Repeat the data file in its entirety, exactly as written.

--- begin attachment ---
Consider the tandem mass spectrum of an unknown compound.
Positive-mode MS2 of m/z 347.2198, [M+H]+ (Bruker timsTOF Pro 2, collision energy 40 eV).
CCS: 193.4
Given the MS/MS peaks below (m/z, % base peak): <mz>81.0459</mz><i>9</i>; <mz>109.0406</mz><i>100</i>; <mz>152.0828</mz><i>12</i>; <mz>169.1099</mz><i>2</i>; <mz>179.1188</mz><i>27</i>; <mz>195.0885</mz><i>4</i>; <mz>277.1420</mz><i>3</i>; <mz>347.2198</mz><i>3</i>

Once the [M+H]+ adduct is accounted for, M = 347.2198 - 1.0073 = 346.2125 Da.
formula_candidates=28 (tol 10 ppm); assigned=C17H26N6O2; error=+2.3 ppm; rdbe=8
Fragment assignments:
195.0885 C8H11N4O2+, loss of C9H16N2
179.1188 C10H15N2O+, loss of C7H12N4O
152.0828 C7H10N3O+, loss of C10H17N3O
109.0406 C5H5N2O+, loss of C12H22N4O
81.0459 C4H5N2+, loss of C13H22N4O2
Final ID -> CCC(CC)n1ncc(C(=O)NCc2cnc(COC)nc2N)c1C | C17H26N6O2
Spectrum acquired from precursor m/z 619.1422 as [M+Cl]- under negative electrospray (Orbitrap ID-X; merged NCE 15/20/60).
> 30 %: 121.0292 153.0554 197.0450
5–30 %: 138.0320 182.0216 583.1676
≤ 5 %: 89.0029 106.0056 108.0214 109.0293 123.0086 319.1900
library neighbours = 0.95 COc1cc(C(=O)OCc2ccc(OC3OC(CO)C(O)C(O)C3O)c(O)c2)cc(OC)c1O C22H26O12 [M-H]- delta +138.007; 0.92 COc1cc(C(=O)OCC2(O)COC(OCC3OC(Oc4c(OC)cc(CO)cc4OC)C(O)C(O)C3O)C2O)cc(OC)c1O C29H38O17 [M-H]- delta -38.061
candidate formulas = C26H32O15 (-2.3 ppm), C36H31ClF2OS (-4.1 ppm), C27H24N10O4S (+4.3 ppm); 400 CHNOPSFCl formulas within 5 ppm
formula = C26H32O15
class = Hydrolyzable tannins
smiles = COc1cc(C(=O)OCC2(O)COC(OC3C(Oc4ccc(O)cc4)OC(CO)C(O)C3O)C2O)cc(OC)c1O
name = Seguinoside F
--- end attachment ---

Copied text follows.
Consider the tandem mass spectrum of an unknown compound.
Positive-mode MS2 of m/z 347.2198, [M+H]+ (Bruker timsTOF Pro 2, collision energy 40 eV).
CCS: 193.4
Given the MS/MS peaks below (m/z, % base peak): <mz>81.0459</mz><i>9</i>; <mz>109.0406</mz><i>100</i>; <mz>152.0828</mz><i>12</i>; <mz>169.1099</mz><i>2</i>; <mz>179.1188</mz><i>27</i>; <mz>195.0885</mz><i>4</i>; <mz>277.1420</mz><i>3</i>; <mz>347.2198</mz><i>3</i>

Once the [M+H]+ adduct is accounted for, M = 347.2198 - 1.0073 = 346.2125 Da.
formula_candidates=28 (tol 10 ppm); assigned=C17H26N6O2; error=+2.3 ppm; rdbe=8
Fragment assignments:
195.0885 C8H11N4O2+, loss of C9H16N2
179.1188 C10H15N2O+, loss of C7H12N4O
152.0828 C7H10N3O+, loss of C10H17N3O
109.0406 C5H5N2O+, loss of C12H22N4O
81.0459 C4H5N2+, loss of C13H22N4O2
Final ID -> CCC(CC)n1ncc(C(=O)NCc2cnc(COC)nc2N)c1C | C17H26N6O2
Spectrum acquired from precursor m/z 619.1422 as [M+Cl]- under negative electrospray (Orbitrap ID-X; merged NCE 15/20/60).
> 30 %: 121.0292 153.0554 197.0450
5–30 %: 138.0320 182.0216 583.1676
≤ 5 %: 89.0029 106.0056 108.0214 109.0293 123.0086 319.1900
library neighbours = 0.95 COc1cc(C(=O)OCc2ccc(OC3OC(CO)C(O)C(O)C3O)c(O)c2)cc(OC)c1O C22H26O12 [M-H]- delta +138.007; 0.92 COc1cc(C(=O)OCC2(O)COC(OCC3OC(Oc4c(OC)cc(CO)cc4OC)C(O)C(O)C3O)C2O)cc(OC)c1O C29H38O17 [M-H]- delta -38.061
candidate formulas = C26H32O15 (-2.3 ppm), C36H31ClF2OS (-4.1 ppm), C27H24N10O4S (+4.3 ppm); 400 CHNOPSFCl formulas within 5 ppm
formula = C26H32O15
class = Hydrolyzable tannins
smiles = COc1cc(C(=O)OCC2(O)COC(OC3C(Oc4ccc(O)cc4)OC(CO)C(O)C3O)C2O)cc(OC)c1O
name = Seguinoside F